Randy Johnson was unearthed in a gold mining town

LHP Randy Johnson earned big-time status from Don Russ baseball cards in 1989 Sunday is inducted into the Hall of Fame in Cooperstown.

LHP Randy Johnson earned big-time status from Don Russ baseball cards in 1989 Sunday is inducted into the Hall of Fame in Cooperstown.

By: Danny Gallagher

When Bob Fontaine Jr. and Tom Hinkle drove into idyllic Grass Valley in northern California on a June day in 1985, they found themselves in an historic gold mining town in the Western Foothills of Sierra Nevada.

They were there for a specific reason. Knocking on the door of a house in the municipality, which dates to the California Gold Rush of the late 1800s, the two Expos’ scouts, with much trepidation, found themselves face to face with a pitcher they had been scouting for several years on a regular basis. Someone very tall, 6-foot-10, that is, very intimidating.

Little did they know that young man would become an inductee into the National Baseball Hall of Fame in Cooperstown, N.Y. 30 years later. That man was Randy Johnson. He gets inducted July 26 along with Pedro Martinez, another former Expos’ pitcher, Astros sparkplug Craig Biggio and Braves pitching sensation John Smoltz.

Not long prior to that visit to Grass Valley, the Expos had selected Johnson in the second round of the draft out of the L.A.-based University of Southern California which he decided to attend after rejecting a reported offer of $50,000 to sign with the Atlanta Braves, who took him in the first round in 1982 out of Livermore high school.

Johnson was born in Walnut Creek near Livermore but he and his parents relocated at some point to Grass Valley more than two and a half hours to the north. His father Bud was a policeman and also a security guard at Lawrence Livermore Labs and his mother Carol did odd jobs while raising Randy and five other siblings.

For many decades like in the 1980s, players did their own negotiating, not like today when high-powered agents spar with front-office personnel, most notably the general manager, president and maybe even the team owner. Back in the days when Johnson was drafted, players received five-figure or six-figure signing bonuses. For many years, though, the bonus has been in the millions. That’s why players have left the contract talks in the hands of agents.

“I do remember the visit to Randy at his parents’ house but it’s been quite some time,’’ Fontaine said in an exclusive interview after this reporter spent months and months off and on trying to track him down to talk on the phone. Fontaine left the Blue Jays earlier this year after a six-year run to join the Major League Baseball Scouting Bureau.

“Back in those days, scouts did the signing of players,’’ Fontaine said. “In negotiations, Randy was tough, he was fair. Players negotiate like they play: tough but fair. He was very, very active in negotiating his contract. He was very involved in negotiations along with his parents. He got a very fair signing bonus. The Johnsons were wonderful people.’’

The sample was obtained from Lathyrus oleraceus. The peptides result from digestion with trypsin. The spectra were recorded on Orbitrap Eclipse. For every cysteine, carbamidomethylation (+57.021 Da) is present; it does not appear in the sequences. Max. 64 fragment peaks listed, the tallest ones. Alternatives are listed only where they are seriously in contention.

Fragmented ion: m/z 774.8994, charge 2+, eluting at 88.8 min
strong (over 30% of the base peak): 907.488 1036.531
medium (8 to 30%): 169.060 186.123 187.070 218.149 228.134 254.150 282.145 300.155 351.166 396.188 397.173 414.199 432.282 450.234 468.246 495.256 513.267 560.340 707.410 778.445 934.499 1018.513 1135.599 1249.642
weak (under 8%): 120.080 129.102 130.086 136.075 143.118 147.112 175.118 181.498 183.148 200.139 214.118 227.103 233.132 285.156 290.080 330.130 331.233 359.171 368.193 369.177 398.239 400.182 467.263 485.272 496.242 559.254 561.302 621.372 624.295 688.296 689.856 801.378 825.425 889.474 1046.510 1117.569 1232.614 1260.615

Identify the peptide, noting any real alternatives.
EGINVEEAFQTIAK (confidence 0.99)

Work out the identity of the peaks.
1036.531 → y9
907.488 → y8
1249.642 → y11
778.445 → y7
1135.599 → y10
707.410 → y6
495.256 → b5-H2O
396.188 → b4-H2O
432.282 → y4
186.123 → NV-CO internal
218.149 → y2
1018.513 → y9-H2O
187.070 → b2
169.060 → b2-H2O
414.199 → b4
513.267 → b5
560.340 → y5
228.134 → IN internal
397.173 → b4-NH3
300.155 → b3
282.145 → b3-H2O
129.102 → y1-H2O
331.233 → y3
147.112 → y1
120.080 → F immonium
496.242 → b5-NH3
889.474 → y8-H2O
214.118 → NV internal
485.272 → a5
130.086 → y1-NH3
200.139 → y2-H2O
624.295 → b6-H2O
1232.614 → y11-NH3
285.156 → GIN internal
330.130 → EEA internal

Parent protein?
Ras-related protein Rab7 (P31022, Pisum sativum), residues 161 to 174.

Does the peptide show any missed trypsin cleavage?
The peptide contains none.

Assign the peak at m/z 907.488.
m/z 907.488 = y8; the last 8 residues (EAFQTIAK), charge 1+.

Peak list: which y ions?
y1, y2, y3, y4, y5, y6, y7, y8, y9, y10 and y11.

Although the late Cliff Ditto, a brother-in-law of Duke Snider, didn’t join Fontaine and Hinkle at the negotiating table that day in Grass Valley because he was signing players in southern California, he was instrumental in watching Johnson umpteen times along the way.

“Tom, Cliff and I handled the scouting for the Expos in southern California,’’ said Fontaine, the 60-ish son of the late Bob Fontaine Sr., who spent decades as an executive and scout with the Brooklyn Dodgers, Pirates and Padres.  “Cliff and Tom saw him a lot. In Randy’s junior year at USC, either one of us always saw him every time he pitched.

“Randy, like so many power pitchers and power hitters, developed one step at a time, from high school to college. We knew him from high school on. The biggest thing I noticed earlier on about him was that he was what we would call a thrower. Then he became a pitcher. When he started in college, he began to develop more extension with a a devastating breaking ball. With arm extension, when you’re a power pitcher or a power hitter, it takes longer to get consistency when you are a bigger kid. It takes time to get a consistent release.’’

Johnson only got his feet barely wet with the Expos before moving on to a stellar career in the uniforms of other teams but the Expos’ tenure was quite memorable for the late Jim Fanning, who was involved in scouting with the Expos at the time Johnson was drafted.

“Bob Fontaine’s father was a scout for years and years,’’ Fanning said. “I had Bob Jr. and Cliff go specifically to look at Randy. Rarely did I move them out of southern California.’’

So Fontaine and Hinkle finally got Johnson to sign with the Expos’ organization, although it wasn’t easy. He didn’t want to sign to play in the outpost of Jamestown, N.Y., which 10 years or so earlier met with much disdain from another California native and Expos great Gary Carter, who snickered/asked, “This is professional baseball?’’

“Randy didn’t want to sign a Jamestown contract,’’ Fanning said. “He thought he was much better going to Double-A or Triple-A. He may have been right. He did not perform for us early at Jamestown, I brought him in to Montreal before a major-league game late in the afternoon. It was just a workout. Randy wouldn’t throw the ball for us. He would throw hard but he wouldn’t bare down like he should have.’’

So in no uncertain terms, Fanning went over to Johnson and gave him a scolding, saying, “Randy, you gotta throw harder than that. You never threw the ball.’’

As Fanning would reveal in the conversation with me, “I’ve never ever told anyone about my lecture to Randy Johnson on the pitching mound in the bullpen in Montreal.’’

Several days later in Jamestown after Fanning’s sermon, Johnson threw harder in a performance that left Fanning fawning.